Justice placed his ownership interests in eight of the businesses in a blind trust later that year. His most recent state ethics financial-disclosure statement, filed this week, said that as of last year he owned another 100 businesses outside the trust. Dozens of Justice companies share the same headquarters in downtown Roanoke, Va.
In 2017, a steel producer alleged in a lawsuit that Justice company Southern Coal failed to deliver an agreed-upon amount of coal, allegations Southern Coal denied. In legal proceedings for that case, a Justice lawyer said intercompany loans weren’t uncommon when there was a need for cash. Private companies have more discretion than public ones about moving money around their various parts, though some loan agreements don’t permit money transfers between units.
Justice bought the Greenbrier the same year the family sold its Bluestone Resources coal company, and the family formed a charity to host the professional golf tournament that was held at the resort for a decade. In an unusual arrangement, various Justice companies served as suppliers or sponsors for the event. The end result was the charity owing Justice companies sizable sums of money. At year-end 2021, the charity owed $2.8 million to Bluestone, which the Justices bought back in 2015, and about $10 million to the Greenbrier, according to tax filings.
Justice companies also are embroiled in a dispute with Carter Bank & Trust in Martinsville, Va., which since last April has been trying to recover more than $300 million in loans and related interest and fees from the Justices. Last week, a state judge denied the Justices’ motions to set aside Carter Bank’s claims. The bank said it plans to aggressively pursue the amounts owed to it by Justice entities. Carter Bank has a lien on the Greenbrier.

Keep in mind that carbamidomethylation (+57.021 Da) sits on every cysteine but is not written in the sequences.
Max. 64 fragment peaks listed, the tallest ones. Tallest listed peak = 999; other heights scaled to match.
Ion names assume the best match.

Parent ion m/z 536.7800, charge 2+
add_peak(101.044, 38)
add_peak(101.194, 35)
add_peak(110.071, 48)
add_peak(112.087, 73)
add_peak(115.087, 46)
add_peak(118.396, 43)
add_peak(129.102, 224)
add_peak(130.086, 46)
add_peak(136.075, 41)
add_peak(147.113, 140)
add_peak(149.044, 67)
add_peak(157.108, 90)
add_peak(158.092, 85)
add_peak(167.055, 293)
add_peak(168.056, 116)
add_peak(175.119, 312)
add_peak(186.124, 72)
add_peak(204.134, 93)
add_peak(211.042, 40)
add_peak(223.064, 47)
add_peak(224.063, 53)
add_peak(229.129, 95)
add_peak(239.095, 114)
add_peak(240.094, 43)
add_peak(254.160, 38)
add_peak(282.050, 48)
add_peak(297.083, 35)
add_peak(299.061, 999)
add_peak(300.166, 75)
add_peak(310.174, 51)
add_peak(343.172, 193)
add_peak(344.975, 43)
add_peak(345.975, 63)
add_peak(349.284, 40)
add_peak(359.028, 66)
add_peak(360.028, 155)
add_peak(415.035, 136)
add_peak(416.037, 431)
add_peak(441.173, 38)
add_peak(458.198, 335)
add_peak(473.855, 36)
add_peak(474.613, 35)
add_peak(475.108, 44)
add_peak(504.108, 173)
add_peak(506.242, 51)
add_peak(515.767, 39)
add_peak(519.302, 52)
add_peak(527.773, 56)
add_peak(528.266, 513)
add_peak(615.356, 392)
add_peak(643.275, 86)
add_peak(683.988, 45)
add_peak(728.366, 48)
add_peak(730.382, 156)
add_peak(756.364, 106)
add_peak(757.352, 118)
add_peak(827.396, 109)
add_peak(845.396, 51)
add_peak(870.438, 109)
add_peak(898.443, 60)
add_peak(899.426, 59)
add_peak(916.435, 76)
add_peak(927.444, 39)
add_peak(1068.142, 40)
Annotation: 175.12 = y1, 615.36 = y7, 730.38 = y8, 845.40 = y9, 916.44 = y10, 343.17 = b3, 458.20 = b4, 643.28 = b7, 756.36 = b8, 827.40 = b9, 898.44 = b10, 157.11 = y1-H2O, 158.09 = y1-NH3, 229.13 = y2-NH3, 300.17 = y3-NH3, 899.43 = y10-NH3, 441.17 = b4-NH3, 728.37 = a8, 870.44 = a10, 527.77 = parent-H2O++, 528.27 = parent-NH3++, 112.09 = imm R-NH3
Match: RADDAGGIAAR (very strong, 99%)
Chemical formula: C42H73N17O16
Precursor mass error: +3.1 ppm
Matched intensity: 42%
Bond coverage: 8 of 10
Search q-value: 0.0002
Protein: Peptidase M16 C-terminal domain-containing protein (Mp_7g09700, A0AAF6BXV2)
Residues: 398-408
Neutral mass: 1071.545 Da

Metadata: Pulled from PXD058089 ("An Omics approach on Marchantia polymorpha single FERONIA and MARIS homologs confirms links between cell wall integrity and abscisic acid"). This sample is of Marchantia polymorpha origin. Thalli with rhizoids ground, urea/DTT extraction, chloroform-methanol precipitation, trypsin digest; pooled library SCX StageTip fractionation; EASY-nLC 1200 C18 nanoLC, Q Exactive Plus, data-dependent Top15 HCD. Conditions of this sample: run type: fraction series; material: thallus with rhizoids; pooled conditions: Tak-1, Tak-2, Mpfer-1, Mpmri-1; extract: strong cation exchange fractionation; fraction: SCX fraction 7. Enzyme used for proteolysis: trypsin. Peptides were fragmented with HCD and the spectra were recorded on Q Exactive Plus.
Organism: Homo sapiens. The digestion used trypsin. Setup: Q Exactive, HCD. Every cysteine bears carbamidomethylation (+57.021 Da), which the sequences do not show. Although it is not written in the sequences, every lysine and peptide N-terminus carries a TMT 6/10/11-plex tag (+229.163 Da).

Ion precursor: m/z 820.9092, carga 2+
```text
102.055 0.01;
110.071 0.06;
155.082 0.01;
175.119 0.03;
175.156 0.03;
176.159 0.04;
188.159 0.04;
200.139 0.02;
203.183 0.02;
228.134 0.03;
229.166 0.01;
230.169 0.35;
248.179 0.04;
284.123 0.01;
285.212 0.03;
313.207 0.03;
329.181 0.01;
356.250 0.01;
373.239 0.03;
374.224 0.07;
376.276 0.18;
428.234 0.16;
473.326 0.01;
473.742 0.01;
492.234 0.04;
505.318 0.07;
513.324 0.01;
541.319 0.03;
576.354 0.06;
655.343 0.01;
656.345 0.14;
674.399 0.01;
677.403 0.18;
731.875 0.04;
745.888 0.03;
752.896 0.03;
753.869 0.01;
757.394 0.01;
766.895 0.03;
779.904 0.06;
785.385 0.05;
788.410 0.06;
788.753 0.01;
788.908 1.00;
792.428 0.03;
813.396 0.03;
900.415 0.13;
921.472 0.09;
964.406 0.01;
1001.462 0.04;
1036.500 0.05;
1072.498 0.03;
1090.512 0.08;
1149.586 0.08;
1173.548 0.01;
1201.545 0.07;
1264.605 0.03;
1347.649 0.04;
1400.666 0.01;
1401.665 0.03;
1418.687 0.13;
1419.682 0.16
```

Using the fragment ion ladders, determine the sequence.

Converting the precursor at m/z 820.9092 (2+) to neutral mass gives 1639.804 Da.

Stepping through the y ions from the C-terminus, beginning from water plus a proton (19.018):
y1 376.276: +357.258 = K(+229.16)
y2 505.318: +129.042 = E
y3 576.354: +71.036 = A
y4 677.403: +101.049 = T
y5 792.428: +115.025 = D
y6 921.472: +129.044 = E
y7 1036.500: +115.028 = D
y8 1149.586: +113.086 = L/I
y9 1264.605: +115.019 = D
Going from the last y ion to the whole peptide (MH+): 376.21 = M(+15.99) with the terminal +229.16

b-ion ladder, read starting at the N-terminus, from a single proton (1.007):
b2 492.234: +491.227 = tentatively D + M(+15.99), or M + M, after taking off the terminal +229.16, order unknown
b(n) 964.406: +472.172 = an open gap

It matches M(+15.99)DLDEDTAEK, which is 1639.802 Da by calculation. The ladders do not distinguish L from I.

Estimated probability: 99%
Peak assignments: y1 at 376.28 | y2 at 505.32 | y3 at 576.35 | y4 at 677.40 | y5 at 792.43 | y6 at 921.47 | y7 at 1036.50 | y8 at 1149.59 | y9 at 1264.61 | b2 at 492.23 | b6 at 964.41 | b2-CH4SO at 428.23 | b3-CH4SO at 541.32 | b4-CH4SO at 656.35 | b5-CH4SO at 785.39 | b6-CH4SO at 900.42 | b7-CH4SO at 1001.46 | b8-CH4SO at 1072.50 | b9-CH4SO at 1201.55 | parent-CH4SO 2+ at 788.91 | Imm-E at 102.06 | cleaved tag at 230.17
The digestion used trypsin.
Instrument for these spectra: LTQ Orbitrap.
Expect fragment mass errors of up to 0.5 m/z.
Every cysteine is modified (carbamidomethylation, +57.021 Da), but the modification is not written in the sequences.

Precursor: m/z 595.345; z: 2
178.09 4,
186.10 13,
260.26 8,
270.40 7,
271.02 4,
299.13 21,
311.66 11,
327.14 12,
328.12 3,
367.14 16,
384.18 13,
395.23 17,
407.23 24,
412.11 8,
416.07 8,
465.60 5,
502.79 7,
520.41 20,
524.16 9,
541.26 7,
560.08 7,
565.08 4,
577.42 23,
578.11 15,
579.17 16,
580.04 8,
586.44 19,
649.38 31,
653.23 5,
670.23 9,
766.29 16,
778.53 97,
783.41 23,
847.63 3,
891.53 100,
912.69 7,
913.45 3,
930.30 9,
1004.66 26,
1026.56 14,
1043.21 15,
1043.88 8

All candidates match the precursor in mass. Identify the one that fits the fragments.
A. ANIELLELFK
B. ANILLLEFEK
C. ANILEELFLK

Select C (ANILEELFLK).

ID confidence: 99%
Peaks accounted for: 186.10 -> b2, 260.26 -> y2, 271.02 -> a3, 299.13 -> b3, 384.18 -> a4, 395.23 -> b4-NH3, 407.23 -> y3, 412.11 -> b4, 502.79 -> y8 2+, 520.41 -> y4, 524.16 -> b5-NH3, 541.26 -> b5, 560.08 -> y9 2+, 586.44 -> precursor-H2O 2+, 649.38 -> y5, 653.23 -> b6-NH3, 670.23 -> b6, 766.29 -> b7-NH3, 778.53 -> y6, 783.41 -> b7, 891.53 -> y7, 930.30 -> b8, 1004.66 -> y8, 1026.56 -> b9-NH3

In November, the family had filed a separate federal lawsuit against the bank, seeking at least $1 billion in damages. They accused the bank of carrying out “an unlawful scheme to prevent the Justices from ever fully paying off their loans, using illegal, bad-faith, and deceptive tactics.”
Carter Bank said last week the complaint contains “false and misleading claims” that it would “vigorously defend in due course.”
Separately, the Justices struck a deal in 2022 to pay off $320 million out of $850 million in loans that Bluestone obtained through specialty lender Greensill Capital. Greensill sold the majority of the loans to investment funds managed by Credit Suisse, now part of Swiss bank UBS, then Greensill filed for bankruptcy after it couldn’t renew a key type of insurance that covered its loans. Bluestone had first taken out loans from Greensill to refinance its Carter Bank debt, according to people familiar with the matter.
The Justice finances grew so complex that in 2021 the family briefly retained Adam Lerrick, who represented bondholders in the Argentine debt crisis in the early 2000s, to advise on restructuring the debt, according to people familiar with the matter. The financial scramble has at times affected some retired coal miners, who say they have had trouble filling prescriptions because Justice family businesses didn’t pay their bills on time. The United Mine Workers of America filed a lawsuit in 2019 over the issue. A lawyer for the Justice businesses told a judge in late 2022 that such prescription-drug interruptions stemmed from financial difficulties, and that several coal companies had no “material income.” He told the judge the companies would fund an escrow account to avoid future lapses, and that retirees could arrange over the phone for a Justice company employee to pay for prescriptions using a company credit card.